As an organisation, you must always be open and utterly honest with your employees especially when it comes to utilising their personal sensitive health data and clarify that this data will be used only for analysis purpose in the larger interest of the company.
You should know how to analyse the data in the right context and perspective. It has been observed that on multiple occasions when employers take a look at HR analytics, they get lost in the small details and end up focusing on irrelevant things. A good example is in flight risk signals. Analytics may produce a result that suggests those employees who are geographically closer to the office premises are less likely to leave early than employees who live far away from the office. This may not be necessarily true for all employees. It is, in fact, unfair to the employees if they are subject to a blanket rule based on questionable data. Employers must not forget that it is data at the end of the day and may not apply to everyone.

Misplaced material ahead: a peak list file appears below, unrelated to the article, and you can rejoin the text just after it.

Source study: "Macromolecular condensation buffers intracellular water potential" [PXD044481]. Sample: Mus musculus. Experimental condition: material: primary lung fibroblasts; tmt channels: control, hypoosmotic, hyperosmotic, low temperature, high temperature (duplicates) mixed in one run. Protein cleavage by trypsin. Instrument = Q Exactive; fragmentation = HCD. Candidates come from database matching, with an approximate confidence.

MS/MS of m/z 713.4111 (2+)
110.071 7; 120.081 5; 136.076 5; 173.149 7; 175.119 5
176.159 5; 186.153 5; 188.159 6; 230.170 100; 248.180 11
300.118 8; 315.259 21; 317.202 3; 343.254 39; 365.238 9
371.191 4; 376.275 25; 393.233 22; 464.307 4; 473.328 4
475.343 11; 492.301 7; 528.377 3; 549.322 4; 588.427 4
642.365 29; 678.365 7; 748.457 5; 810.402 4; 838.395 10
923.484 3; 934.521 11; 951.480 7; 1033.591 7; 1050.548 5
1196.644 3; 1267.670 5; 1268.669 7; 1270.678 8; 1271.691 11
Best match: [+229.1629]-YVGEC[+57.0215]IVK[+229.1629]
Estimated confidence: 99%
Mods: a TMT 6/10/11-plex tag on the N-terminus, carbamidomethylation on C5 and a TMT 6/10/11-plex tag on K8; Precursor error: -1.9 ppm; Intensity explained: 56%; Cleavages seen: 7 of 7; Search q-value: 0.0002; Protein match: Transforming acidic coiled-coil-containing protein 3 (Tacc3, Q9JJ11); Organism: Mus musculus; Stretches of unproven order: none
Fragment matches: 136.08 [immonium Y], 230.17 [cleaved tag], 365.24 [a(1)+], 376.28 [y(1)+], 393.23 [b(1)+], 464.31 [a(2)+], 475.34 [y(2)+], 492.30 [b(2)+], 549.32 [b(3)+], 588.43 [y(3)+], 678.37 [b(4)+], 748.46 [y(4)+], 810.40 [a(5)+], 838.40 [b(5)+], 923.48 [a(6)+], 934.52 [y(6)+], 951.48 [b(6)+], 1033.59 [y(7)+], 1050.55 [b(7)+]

It is important to understand that while you are analysing the data, focus on the bigger picture rather than focussing on minute, insignificant details. The objective of utilising this data is to help organisations make the best decisions for its employees and thereby help the business as a whole.
It should not be forgotten that these are mere numbers. Organisations should focus on using HR analytics to help them in making correct decisions and not use the analytics as the decision maker. It is advisable to use the analytics carefully in order to steer clear of any legal hassles. Also, under no circumstances should an organisation end up losing the trust of its employees. Utilise this data analytics in conjunction with employee feedback which gains their confidence and also helps in deriving the best possible decisions.